Web cam-wise, right now, I’m just using my MacBook Pro web cam, hi. But I do have [inaudible 00:32:15] 20 sitting around that I have actually on a tripod to get maximum webcamming experience. That sounded a little PG-13. And then, my Mac, of course, my iMac has one of the FaceTime HD cameras on it, so I use that in the closet. And yeah, but you know, I am super chill on gear. I’m all about making something with what I have and investing in gear as I find that I need it.

Joe Howard:

Yeah, totally. I think starting off with basic gear’s really important. And as you do more episodes, you can give yourself a treat, like that’s a cool idea. After you’ve done 25 episodes, ah, you’ve earned the ability to upgrade this piece of gear. Doesn’t mean that you have to have a huge audience, 25 episodes that your show has to have grown enormously. It’s just like you did that, and that’s cool, and I think to me, that’s a good opportunity to want to buy more gear.

So I started off with a Blue Yeti as well, which is the microphone you’re still using. I upgraded randomly because I went and did BeachPress, what was that, two years ago? And I wanted to record some episodes there, so I bought a mobile microphone, a microphone I could use mobiley and just hook into my computer, which is what I’m using right now. It’s an Audio-Technica ATR2100 USB mic. It’s a great mobile microphone, and I told our editor, Bradley, I was using it, and he said, “Oh, just use it all the time.” And I said, “Okay,” so here it is, still using it.

But this is a good mobile microphone as well, so if you’re always recording your podcast episode in one place, maybe you don’t need a mobile mic. But I do some traveling. Well, I did before COVID-19, but I hope to do more in the future, and so I like to have a mic that I can grab, put in my bag and roll with, which you can do with your microphone as well. This one is just, it’s literally a microphone you can hold in your hand, like it’s built for that.

Video Logitech BRIO Ultra HD Pro Webcam. Again, it’s one someone told me to buy, so I bought it. It sits on top of my big monitor here, and yeah, it’s pretty HD-quality. It’s probably not the best quality. Yeah, this microphone, I think, is 150 bucks or something, and the video camera’s like 200 bucks, so it’s mid-tier gear. It’s definitely not starter gear, but it’s also probably not the top of the line gear as well. People have recently been putting out the ‘gear I use’ stuff. I know Chris did one, Chris Lemma put out “the gear I use at home.’ Matt Alweg did one as well. Matt’s was hilarious because it was like, “Here are the earphones I use because they’re cool.” They’re like $10,000 ear phones. Okay, I’m probably not buying those today. Chris’s gear was also pretty expensive, but that was kind of the point. It was for, I don’t know, people who are on video a lot, and it’s really important to look professional there. His camera was thousands of dollars. I’m probably not going to do that right now.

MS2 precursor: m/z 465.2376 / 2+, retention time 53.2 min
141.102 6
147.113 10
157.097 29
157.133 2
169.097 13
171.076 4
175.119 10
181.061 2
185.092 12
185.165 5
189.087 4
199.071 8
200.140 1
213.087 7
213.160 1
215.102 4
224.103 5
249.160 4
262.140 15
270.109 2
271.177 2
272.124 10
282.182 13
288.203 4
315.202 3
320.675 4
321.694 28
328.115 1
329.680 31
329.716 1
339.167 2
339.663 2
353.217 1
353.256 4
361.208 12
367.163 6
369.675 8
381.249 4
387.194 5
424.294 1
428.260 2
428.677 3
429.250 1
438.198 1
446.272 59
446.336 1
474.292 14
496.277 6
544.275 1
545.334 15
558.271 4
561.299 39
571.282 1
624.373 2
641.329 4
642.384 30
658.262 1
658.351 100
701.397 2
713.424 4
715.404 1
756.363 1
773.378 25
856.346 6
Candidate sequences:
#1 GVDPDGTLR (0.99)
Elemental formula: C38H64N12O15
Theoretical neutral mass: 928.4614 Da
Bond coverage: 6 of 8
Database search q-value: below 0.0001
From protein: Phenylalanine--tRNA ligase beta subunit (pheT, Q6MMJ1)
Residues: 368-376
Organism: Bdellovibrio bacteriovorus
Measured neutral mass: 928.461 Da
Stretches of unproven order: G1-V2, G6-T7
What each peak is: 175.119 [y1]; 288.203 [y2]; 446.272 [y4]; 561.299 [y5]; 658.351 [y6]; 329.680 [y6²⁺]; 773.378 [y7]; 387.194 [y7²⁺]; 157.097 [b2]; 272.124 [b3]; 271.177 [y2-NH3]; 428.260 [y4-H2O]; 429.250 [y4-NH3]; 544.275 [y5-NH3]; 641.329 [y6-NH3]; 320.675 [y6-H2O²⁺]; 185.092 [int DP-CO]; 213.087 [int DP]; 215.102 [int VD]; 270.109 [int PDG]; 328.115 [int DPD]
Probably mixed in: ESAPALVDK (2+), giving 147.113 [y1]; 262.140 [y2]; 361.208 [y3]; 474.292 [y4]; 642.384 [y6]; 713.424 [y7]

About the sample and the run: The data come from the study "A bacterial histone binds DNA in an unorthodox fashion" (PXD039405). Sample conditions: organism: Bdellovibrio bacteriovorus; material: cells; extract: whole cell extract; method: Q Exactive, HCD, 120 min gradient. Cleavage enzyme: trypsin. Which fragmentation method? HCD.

But, I also just bought one of those lights that helps your lighting, because I’m doing the summit, and so I’m like, I don’t know, this light, it’s not bad. You can still see me, but I’m slowly trying to get a few more professional things. I don’t actually remember the brand of the light I bought. I bought like a $50 ring stand thing on Amazon, and so it’s nothing crazy, special, or expensive. But maybe just adjust my lighting a little bit and see if I can get that a little better. So, yeah, that’s the stuff I use.

Christie Chirinos:

Chris’s camera is really nice. I look at it almost every single day. It’s good video. But, I think what’s important to outline about those two examples is that those people built up to that, right? They didn’t start yesterday. They didn’t start with that setup. They built up to it. I can actually tell you that I know that eventually Chris hired a video consultant for the setup. So that’s also an option. At some point you don’t have to be an expert or everything.

Joe Howard:

Yeah.

Christie Chirinos:

But I think it’s just so, so important to drill home that gear should not be the thing that stops you from creating and putting your ideas and content out there. Right now I am literally sitting here in a MacBook Pro webcam and a Blue Yeti. This is like $100 microphone. And we’re doing this podcast, and it’s going to come out fine.

Joe Howard:

And it sounds good. It sounds very good.

Christie Chirinos:

It sounds fine, exactly. I have some other gear hanging out in the closet waiting to get set up. It’s a little bit of, like you said, not the starter gear, the medium gear. But it’s 9:00 a.m. and I’m sitting in my kitchen drinking my coffee and podcasting with Joe and my Blue Yeti, and I feel great.

Joe Howard:

Totally. And a little more background about the podcast, it probably will drive a few registrants to the conference. We get a few people coming over to WP Buffs who are potential white label partners, so it drives a little bit of revenue to the business. I’m sure a few people go to Liquid Web and go check out, and Nexcess and go check out hosting there because they listened to the podcast or click-linked on wpmrr.com. But I don’t know how much… I don’t think this podcast breaks even. We pay hundreds of dollars a month for Bradley to manage the whole podcast stuff for us, to do post-production, so it’s not quite $1,000 a month, but actually it probably will be $1,000 plus a month. I’m having him help out with our YouTube stuff moving forward, so it’ll probably be like not thousands of dollars a month for Bradley, but more than $1,000 a month. So that’s probably just something people should know.